An organization needs to motivate and inspire both internally their employees and management, and externally their customers, by messaging its core purpose with impact and speed. In this age of information overload – often of inferior quality, while our attention span is shortened from 12 seconds in 2000 to 8 seconds in 2017, to make a strong impression with a few words can be challenging even for large and well known organizations.
Case Studies: NASA and Nike:
Among a few versions of NASA’s 2018 vision statements, the “shortest” I can find online seems to be this version: “We reach for new heights and reveal the unknown for the benefit of humankind.” – Altogether 14 words, two sentences, 2 verbs (reach, reveal,) 4 abstract nouns (heights, unknown, benefit, humankind.)
By definition, a core purpose or “vision slogan” serves to motivate and inspire people – employees, management, buyers, vendors, public. It is a guiding star, the essence of a brand. It sometimes serves as an anthem or a battle cry. It needs to be easy to remember, short, inspiring and to the point. In my opinion, a tagline or a slogan as part of a brand should be fewer than 5 words.
Let’s first look at another example: Nike’s tagline evolved from a wordy version of “Empowering the athletes in all of us”, to “Let’s do it”, to “Just do it.” Which version is the easiest for our brains to remember? “Just Do It.” Simple as it is, it has the power of broad and general application.
Another way of testing both impact and brevity: Does it stick? Is it repeatable, like music melody, recurring over and over again?
Allow me to distill NASA’s slogan from 14 to 5 words, keeping only the bold part: “We reach for new heights and reveal the unknown for the benefit of humankind.” Now try to say it out loud: Revealing the unknown for humankind. – Brief, simple, and emotionally powerful. What’s wrong with the older 14-word version? The essence of the message gets lost in the first sentence: “We reach for new heights and…” Is it necessary? Does it make any indelible impression? What “new heights”? – If it is complicating and distracting from the second main sentence, delete it. Less is more.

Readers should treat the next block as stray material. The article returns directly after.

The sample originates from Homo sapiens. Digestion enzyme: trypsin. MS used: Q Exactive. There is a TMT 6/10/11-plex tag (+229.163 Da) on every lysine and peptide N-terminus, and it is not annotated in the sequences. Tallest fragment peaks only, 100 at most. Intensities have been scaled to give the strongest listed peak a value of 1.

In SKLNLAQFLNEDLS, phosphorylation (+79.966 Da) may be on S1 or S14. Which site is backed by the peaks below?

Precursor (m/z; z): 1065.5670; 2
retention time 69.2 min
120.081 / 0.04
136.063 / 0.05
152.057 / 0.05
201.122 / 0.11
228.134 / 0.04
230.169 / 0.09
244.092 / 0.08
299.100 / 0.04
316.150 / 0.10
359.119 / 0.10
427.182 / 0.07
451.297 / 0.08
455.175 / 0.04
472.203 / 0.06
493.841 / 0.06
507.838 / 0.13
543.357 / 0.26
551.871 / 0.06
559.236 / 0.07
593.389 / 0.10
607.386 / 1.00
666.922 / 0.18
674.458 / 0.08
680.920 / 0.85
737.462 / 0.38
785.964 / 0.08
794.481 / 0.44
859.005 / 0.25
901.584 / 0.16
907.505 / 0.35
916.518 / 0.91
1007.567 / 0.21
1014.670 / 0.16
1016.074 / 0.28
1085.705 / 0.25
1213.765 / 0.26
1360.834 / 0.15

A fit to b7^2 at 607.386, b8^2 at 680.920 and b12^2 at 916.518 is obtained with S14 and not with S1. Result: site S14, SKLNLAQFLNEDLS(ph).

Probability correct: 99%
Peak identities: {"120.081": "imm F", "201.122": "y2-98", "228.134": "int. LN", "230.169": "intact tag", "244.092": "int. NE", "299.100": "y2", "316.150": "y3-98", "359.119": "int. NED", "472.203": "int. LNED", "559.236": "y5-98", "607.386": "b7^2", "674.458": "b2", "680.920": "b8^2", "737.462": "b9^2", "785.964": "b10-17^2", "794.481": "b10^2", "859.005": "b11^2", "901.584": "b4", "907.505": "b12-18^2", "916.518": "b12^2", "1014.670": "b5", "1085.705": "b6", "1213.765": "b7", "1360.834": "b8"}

Cut out the verbose “for the benefit of” from the second sentence. Trim out the fat. Boil it down. Capture the essence, the flavor, the soul.
Messaging with Simplicity, Brevity, Impact:
Being long and wordy gets a company’s message lost. People have no time for piled up long sentences full of abstract verbs and nouns that tune out the audience instead of inspiring them to act. The old saying that “brevity is the soul of wit” is all the more relevant in this digital age of information overflow. The harder part is being brief without being simplistic and blunt. Even harder is to also leave room for imagination and multiple ways of interpretations and applications for all people: “Just do it.” Simple words contain vast meanings.
Visuals for the Limbic Midbrain:
Communicating a business brand to its target audience is both a science and art, especially to the digital generations of multitaskers with short attention span. Visuals can powerfully multiply verbal messages. It is said that our midbrain processes visuals 60,000 times faster than words. The mid limbic brain is for emotions and has no capacity for language. It is where decision making, trust, and loyalty reside. Artistic and authentic images and videos based on short, simple and impactful verbal messages can breathe life into a company’s vision, mission, core values and its slogan. When the two work together – the words and the visual – it’s like magic to your customers and to your bottom line.
Be Brief, Impactful and Visual In Messaging A Corporation’s Vision
Wonder what our taglines are? 10+ Visual Branding, “Stand for Something.” 10+ Super Brand: “Walk the Talk.”
At 10+ Visual Branding, we take pride in serving companies in first creating verbal brand-messages that are strategic, powerful, simple and imaginative; we then enhance and magnify the verbal messaging with high quality visual imaging.
For an initial consultation, please call (925) 284-9043, or email: Info@10PlusBrand.com.
8/4/2018, © Written by Joanne Tan, edited by Glenn Perkins.